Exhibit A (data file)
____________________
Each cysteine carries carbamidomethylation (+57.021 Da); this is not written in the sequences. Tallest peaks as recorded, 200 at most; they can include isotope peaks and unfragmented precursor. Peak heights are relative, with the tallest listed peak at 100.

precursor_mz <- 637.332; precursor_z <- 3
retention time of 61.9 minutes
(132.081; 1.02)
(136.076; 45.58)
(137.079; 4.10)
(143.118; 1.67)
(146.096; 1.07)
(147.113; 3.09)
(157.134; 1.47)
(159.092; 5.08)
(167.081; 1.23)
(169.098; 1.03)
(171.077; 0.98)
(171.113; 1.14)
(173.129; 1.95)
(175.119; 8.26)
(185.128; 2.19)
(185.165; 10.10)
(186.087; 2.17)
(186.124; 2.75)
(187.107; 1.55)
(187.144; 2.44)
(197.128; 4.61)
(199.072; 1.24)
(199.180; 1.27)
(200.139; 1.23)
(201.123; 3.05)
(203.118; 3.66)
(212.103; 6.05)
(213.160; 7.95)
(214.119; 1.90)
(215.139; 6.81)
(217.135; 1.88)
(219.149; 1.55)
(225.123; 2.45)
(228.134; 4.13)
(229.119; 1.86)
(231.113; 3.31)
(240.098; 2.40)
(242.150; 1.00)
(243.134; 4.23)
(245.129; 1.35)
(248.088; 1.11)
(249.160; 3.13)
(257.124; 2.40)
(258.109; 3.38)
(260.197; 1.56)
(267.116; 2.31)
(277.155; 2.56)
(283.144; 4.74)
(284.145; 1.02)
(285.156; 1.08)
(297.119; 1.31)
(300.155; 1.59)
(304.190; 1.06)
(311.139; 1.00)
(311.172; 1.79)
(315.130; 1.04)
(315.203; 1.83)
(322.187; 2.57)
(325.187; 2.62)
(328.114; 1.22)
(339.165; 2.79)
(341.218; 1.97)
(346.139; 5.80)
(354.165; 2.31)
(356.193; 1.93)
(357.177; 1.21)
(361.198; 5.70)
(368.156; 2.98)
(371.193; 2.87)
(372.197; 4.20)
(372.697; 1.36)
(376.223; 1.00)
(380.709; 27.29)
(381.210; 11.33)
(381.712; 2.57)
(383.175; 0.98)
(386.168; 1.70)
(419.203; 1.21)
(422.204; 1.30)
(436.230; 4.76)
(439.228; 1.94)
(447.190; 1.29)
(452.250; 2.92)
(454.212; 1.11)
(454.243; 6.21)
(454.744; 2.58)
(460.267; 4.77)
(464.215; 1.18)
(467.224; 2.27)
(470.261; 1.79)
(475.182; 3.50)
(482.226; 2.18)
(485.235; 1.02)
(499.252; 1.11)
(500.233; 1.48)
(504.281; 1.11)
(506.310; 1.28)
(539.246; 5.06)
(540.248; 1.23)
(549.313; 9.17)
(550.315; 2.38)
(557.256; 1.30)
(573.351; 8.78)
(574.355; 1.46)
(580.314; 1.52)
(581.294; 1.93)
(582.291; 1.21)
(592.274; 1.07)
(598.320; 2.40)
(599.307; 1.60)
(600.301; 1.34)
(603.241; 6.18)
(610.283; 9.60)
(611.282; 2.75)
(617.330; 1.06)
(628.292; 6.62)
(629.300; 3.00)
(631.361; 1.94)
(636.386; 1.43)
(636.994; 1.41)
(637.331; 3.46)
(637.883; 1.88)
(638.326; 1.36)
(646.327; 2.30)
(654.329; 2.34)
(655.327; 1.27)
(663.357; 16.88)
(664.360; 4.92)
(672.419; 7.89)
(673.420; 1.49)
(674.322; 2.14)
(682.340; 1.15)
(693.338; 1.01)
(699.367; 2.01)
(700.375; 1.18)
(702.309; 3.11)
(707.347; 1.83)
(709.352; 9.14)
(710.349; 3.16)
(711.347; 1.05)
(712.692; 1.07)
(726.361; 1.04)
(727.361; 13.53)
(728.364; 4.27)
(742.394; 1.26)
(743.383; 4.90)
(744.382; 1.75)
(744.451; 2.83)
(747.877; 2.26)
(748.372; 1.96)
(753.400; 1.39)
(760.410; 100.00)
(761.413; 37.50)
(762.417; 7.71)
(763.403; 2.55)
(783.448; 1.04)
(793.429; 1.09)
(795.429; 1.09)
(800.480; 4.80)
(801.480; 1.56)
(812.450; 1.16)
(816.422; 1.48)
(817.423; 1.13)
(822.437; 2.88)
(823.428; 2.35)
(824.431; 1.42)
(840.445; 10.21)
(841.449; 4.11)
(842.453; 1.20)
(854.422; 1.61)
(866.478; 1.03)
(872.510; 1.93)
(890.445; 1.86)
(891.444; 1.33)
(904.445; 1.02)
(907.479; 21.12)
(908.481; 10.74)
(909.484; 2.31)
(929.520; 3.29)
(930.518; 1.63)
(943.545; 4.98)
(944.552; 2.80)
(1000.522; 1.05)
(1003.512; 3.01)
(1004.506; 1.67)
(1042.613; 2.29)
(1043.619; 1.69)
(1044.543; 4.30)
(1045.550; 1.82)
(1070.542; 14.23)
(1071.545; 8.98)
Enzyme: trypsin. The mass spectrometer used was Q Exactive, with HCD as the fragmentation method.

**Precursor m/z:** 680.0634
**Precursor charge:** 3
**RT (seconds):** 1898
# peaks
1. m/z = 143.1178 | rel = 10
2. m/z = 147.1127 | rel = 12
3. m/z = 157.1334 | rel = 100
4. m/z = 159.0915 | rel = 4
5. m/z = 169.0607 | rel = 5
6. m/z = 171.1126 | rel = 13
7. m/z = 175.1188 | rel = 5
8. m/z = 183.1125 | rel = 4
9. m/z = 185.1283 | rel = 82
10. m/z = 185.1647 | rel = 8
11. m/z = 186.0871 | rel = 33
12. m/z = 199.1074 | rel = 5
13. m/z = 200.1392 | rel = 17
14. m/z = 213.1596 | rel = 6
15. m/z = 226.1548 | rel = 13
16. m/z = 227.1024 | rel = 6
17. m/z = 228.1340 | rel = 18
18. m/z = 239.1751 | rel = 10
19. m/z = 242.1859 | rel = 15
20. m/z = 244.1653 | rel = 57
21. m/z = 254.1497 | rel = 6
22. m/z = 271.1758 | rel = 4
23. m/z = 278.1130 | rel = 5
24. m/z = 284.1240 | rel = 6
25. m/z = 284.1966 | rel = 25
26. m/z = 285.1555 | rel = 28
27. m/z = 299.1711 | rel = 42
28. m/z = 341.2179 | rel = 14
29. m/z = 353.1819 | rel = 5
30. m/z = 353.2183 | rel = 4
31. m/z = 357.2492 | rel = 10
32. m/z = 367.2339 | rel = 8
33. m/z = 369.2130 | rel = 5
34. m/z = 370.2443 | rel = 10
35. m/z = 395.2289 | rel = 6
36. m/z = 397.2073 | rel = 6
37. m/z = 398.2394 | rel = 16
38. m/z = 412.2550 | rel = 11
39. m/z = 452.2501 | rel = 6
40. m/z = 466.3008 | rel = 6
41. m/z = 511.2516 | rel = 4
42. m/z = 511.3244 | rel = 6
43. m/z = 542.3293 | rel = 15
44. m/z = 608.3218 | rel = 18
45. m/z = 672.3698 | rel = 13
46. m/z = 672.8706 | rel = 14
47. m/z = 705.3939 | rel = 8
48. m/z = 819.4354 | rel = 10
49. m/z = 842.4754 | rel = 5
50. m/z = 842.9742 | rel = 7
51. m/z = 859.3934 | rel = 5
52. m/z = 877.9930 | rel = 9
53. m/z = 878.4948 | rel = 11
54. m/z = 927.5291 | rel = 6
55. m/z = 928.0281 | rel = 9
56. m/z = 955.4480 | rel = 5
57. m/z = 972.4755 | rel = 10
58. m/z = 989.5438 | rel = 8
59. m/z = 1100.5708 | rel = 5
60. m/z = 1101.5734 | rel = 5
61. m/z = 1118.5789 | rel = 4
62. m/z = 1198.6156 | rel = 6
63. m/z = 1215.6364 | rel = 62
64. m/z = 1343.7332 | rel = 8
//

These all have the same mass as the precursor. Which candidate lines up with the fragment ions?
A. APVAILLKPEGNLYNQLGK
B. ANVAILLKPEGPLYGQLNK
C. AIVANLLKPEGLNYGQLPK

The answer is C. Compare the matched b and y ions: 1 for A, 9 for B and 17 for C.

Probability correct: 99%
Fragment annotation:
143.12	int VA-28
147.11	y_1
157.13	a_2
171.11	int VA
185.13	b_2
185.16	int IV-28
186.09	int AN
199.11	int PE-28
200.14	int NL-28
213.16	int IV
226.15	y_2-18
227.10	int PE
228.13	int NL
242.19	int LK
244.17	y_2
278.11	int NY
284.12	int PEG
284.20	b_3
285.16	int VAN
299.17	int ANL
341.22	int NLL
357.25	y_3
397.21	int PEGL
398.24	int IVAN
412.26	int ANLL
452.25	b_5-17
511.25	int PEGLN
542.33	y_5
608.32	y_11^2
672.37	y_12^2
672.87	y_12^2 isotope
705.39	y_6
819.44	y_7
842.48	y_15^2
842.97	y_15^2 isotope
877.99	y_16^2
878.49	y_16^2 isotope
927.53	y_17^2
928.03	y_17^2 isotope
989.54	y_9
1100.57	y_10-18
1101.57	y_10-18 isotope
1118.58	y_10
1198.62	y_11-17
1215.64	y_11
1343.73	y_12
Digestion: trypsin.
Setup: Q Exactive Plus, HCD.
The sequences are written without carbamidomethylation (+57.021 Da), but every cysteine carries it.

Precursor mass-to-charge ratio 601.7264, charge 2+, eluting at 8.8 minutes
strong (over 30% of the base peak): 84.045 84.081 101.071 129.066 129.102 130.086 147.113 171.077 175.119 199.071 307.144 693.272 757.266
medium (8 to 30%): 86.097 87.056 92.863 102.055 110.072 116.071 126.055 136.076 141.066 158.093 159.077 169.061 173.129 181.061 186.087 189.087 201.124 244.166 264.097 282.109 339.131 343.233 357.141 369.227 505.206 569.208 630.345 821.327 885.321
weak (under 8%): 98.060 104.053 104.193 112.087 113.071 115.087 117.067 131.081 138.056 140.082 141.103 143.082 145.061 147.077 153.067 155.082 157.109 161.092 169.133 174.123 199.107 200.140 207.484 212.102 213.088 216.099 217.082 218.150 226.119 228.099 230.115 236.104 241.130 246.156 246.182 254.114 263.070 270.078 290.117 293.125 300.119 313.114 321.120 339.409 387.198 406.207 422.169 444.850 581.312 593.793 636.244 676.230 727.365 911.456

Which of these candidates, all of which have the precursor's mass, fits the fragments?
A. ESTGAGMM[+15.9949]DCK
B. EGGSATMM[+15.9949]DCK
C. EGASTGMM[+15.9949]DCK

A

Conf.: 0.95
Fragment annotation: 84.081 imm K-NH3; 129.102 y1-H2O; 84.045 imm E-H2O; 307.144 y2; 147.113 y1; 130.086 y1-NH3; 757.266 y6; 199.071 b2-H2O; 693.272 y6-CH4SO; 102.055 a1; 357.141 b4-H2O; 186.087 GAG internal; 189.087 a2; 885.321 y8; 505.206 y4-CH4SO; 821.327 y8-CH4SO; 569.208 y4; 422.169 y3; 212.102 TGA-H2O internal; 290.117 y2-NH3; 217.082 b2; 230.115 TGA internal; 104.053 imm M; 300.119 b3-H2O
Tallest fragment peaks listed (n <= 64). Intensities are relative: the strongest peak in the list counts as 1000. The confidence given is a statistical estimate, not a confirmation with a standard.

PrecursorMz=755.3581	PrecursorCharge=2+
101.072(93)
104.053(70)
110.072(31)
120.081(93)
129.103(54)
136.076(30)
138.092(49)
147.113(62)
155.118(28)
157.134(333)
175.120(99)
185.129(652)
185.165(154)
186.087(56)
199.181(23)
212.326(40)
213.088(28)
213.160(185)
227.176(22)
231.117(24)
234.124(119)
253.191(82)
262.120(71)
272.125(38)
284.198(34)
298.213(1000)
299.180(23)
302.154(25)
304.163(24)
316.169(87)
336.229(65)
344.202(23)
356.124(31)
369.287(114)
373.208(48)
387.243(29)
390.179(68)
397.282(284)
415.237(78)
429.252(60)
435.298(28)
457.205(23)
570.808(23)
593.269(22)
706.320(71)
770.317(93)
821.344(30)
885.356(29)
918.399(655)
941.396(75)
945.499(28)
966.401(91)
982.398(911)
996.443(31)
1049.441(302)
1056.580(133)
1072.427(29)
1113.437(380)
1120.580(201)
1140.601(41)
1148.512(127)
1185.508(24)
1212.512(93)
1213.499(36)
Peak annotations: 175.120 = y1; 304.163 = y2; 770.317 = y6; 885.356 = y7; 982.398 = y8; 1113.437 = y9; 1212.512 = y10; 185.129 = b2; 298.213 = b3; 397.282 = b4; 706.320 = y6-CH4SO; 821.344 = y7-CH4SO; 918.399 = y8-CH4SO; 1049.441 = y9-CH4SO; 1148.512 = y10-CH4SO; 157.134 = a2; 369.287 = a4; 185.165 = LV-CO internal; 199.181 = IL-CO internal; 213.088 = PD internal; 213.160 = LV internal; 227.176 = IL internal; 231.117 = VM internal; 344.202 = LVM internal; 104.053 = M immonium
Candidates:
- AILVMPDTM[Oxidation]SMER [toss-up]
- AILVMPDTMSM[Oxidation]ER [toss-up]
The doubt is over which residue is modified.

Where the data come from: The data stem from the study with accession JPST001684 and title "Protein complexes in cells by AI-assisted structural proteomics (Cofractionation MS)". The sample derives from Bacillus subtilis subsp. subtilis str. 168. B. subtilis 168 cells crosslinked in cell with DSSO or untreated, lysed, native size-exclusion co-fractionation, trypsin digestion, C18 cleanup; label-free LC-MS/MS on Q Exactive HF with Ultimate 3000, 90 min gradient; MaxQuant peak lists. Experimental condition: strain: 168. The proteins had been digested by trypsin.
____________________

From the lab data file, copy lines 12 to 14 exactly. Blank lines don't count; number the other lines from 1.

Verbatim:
(167.081; 1.23)
(169.098; 1.03)
(171.077; 0.98)